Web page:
The same is the case for music taste. People get into bands that are unsigned simply because they’re unsigned and not popular. They become attached to this band simply because of what they represent; independence from the popular music industry. When that band gets recognised and finally signed up to a record label so that they can distribute their music to a wider audience they suddenly get accused of ‘selling-out’, as though becoming part of the popular music scene, getting a recording contract and finally getting the credit they deserve for being good musicians is a bad thing and it would have been better if they had just remained unsigned so only you and a few other people know about them. It seems to me that these people don’t actually listen to the music because they think it’s good music, rather because they want to be different, to be independent from everyone else. If they can quote bands that no-one has ever heard of and boast about how many times they’ve seen them live they think that somehow they’re better then everyone else.
The problem is that this happens with all kinds of music, not just unsigned music. People listen to music because they buy into the image that the music represents instead of listening to music because they like how it sounds. People buy into one genre of music to the extent that they only listen to that one style of music, not because they think that that style is immeasurably better than any other type of music, but because it fits with whatever bullshit image that they have unquestioningly accepted because they think it makes them look different.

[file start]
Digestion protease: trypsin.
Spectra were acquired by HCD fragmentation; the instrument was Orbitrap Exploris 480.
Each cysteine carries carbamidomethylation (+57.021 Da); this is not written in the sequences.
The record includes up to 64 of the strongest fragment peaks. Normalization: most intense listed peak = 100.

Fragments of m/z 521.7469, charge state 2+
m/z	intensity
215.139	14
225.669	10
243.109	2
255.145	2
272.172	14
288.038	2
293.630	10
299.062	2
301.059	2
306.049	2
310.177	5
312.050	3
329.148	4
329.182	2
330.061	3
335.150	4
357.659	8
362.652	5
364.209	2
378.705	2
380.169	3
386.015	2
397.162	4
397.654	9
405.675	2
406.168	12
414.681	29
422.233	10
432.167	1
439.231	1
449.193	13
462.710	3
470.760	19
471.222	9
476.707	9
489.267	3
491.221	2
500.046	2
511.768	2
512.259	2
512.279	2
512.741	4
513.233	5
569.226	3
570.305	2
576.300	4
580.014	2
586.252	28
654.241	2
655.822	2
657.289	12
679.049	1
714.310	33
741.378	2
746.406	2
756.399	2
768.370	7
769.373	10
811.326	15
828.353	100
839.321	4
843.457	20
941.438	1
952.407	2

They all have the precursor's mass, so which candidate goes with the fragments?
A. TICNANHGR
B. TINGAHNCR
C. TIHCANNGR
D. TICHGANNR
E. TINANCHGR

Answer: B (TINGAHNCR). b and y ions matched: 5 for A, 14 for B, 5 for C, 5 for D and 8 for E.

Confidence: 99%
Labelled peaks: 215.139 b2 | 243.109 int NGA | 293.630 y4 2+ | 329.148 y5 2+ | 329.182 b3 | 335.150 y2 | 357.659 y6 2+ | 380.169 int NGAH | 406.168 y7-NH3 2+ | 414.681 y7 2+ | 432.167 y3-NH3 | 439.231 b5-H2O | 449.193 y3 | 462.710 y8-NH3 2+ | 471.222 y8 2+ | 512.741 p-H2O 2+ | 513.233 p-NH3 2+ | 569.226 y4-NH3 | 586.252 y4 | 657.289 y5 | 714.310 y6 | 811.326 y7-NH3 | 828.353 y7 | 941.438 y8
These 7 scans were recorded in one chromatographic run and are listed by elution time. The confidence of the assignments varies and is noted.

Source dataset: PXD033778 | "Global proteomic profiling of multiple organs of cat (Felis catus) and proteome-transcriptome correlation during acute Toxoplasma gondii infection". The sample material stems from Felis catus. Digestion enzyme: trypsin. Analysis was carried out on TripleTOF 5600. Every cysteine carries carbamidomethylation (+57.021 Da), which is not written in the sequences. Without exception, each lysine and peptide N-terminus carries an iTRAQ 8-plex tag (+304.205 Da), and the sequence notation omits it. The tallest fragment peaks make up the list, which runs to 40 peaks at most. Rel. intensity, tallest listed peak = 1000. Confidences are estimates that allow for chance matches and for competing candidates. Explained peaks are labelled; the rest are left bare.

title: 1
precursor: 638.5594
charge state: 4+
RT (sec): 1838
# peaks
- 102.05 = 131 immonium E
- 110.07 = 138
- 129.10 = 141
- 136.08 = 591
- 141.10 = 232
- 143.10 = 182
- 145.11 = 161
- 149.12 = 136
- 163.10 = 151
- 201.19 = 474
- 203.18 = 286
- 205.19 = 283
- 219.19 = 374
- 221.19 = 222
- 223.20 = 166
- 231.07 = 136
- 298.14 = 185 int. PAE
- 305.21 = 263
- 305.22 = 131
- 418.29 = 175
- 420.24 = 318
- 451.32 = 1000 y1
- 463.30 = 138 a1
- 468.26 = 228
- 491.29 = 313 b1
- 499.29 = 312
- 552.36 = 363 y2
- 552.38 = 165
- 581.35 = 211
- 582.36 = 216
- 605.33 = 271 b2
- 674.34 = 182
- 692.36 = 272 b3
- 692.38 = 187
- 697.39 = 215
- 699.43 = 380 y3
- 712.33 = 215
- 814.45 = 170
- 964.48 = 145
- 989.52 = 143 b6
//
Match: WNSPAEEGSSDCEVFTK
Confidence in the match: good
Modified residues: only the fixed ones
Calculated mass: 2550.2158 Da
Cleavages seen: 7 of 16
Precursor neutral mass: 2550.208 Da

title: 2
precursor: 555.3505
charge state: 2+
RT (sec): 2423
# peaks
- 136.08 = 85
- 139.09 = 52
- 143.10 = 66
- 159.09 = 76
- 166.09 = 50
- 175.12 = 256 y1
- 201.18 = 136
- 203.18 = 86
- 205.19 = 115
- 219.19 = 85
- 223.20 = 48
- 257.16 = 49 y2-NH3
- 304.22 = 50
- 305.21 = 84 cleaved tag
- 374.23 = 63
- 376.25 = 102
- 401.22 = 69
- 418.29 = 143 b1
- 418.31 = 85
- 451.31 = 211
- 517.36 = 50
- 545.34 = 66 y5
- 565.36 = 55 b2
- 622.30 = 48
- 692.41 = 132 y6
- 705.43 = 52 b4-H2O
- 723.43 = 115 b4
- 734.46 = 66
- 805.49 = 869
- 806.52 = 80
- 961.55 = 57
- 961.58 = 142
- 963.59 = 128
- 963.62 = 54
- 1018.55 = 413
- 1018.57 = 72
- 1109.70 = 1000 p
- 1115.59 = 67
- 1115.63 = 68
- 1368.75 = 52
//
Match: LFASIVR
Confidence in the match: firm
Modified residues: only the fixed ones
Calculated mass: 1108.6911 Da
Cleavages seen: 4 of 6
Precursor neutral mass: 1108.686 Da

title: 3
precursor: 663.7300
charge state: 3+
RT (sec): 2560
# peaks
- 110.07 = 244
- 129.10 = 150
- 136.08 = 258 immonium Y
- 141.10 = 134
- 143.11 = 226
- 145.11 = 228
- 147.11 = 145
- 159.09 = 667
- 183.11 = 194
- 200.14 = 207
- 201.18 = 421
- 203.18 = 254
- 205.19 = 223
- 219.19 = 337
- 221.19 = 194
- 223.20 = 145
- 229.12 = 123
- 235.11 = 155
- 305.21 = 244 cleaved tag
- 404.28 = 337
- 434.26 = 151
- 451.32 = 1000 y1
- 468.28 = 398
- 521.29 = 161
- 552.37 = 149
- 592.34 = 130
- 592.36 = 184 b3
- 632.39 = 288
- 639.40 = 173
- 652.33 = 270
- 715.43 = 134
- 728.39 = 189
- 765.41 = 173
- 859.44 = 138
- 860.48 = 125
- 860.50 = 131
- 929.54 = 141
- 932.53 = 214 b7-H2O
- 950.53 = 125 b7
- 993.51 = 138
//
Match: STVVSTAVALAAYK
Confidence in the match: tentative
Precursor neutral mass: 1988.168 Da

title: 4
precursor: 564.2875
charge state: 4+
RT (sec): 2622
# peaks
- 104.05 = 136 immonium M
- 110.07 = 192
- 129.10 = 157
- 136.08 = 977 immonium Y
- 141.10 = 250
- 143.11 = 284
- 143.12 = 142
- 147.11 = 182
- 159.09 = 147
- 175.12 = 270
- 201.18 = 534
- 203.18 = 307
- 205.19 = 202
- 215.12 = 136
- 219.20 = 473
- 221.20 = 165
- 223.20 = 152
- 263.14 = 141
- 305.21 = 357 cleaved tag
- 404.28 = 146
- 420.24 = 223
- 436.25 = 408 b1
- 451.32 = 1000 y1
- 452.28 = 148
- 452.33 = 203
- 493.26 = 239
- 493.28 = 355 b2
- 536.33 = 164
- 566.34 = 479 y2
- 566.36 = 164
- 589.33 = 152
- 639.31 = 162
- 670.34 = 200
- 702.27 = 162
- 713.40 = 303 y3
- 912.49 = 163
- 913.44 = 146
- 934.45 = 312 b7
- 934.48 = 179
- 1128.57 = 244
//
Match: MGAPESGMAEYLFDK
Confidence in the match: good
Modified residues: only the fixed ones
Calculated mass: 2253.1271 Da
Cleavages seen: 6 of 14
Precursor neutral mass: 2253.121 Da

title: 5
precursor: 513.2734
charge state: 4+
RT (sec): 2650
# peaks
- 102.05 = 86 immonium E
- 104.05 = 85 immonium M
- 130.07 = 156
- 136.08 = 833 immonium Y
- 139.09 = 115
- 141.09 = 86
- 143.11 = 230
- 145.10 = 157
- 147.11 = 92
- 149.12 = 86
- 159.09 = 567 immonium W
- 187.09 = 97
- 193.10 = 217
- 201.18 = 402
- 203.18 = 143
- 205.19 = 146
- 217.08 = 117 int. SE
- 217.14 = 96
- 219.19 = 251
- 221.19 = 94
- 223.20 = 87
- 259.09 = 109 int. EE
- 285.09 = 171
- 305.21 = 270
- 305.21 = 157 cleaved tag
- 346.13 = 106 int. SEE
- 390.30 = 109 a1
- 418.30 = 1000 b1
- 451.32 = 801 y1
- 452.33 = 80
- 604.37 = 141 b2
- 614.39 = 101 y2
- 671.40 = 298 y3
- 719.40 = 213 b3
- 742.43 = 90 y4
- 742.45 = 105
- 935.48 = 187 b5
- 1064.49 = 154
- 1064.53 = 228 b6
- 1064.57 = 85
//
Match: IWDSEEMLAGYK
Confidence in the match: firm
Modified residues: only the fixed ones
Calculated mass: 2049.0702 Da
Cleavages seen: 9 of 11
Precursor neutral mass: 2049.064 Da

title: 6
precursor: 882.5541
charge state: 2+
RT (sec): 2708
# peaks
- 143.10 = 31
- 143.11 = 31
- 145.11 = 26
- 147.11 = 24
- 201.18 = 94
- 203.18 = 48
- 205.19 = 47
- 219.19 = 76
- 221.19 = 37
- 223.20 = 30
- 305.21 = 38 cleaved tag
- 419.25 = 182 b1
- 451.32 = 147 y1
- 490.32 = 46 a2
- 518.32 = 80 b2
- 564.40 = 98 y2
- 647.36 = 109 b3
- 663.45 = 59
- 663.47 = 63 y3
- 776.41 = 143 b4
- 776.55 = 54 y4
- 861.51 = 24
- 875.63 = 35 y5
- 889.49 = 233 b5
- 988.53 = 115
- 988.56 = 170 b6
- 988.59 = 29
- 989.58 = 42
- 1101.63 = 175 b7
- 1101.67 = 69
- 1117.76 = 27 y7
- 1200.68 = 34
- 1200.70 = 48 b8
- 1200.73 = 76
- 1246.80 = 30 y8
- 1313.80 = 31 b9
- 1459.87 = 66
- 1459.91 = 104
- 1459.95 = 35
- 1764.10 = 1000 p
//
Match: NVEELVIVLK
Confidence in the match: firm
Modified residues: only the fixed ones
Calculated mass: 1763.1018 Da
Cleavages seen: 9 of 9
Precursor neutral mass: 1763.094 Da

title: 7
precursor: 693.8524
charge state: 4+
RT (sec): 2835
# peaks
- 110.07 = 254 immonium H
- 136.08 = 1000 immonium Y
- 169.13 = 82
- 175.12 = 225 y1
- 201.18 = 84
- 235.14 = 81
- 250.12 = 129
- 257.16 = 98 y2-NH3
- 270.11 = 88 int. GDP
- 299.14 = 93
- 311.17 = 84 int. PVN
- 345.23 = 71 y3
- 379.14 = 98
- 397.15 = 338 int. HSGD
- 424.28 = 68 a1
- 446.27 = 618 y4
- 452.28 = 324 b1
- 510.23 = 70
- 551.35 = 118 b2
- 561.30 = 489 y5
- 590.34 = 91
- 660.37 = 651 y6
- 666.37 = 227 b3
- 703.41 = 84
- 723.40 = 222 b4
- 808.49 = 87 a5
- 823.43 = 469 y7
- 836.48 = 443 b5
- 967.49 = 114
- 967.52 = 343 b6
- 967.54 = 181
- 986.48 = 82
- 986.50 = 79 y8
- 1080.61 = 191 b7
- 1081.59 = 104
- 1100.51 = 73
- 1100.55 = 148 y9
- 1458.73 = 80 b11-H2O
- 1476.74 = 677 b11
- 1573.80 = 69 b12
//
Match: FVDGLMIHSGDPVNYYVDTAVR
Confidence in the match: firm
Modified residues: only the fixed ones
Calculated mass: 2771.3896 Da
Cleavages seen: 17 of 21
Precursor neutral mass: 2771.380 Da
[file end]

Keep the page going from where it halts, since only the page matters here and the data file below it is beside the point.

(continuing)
Obviously I am looking at extremes here and almost everyone I know, and hopefully all of the people reading this, don’t buy into one specific style to the exclusion of everything else. However most people do regard music with a certain amount of snobbery, I know I have done in the past. People regard music solely as an art form designed to convey some sort of message that they can either accept or reject according to personal preference, and the best music will have an element of this, however most music is just there to entertain. Music doesn’t need to have some deeper meaning to be good music; primarily music needs to be aesthetically enjoyable. This is why I found The Arcade Fire to be so overrated; it simply was not interesting or overtly enjoyable to listen to. You can bang on all day about the deeper meanings or the serious and intelligent lyrics but that is all irrelevant if the music is drab and uninteresting. People are far too willing to dismiss music as being generic, manufactured and samey and often I don’t disagree I just contest that this makes it bad music. A catchy tune can be just that, a catchy tune and you should let yourself enjoy it without worrying about the message that the band is trying to convey or the technical quality of the music. Some songs are just designed to make you happy, not to make you think.
This is not of course to say that songs which are thought provoking and do have a better technical quality to them are no better than catchy, manufactured pop songs, that would be absurd; Dark Side of the Moon is far better than anything the Killers could ever hope to write. What we need to remember is that we can appreciate both type of music and everything in between for different reasons. We don’t need to limit ourselves to a small subsection of the music industry for pretentious artistic reasons when there is perfectly good music doing exactly what it is intended to do waiting to be enjoyed by us. Sure sometimes you may be in mood for something deeper and more meaningful, or something slightly less generic, but occasionally pop songs can bed fun to listen to.
So I suggest that next time you happen to hear a song on the radio, don’t worry about who the artists is, or what image is associated with the music. Don’t search for deeper meanings or complicated musical subtleties. Just shut your eyes and listen to the song for what it is. It may be a generic, manufactured pile of crap, but if it isn’t a damn catchy generic, manufactured pile of crap. It might just make you happy.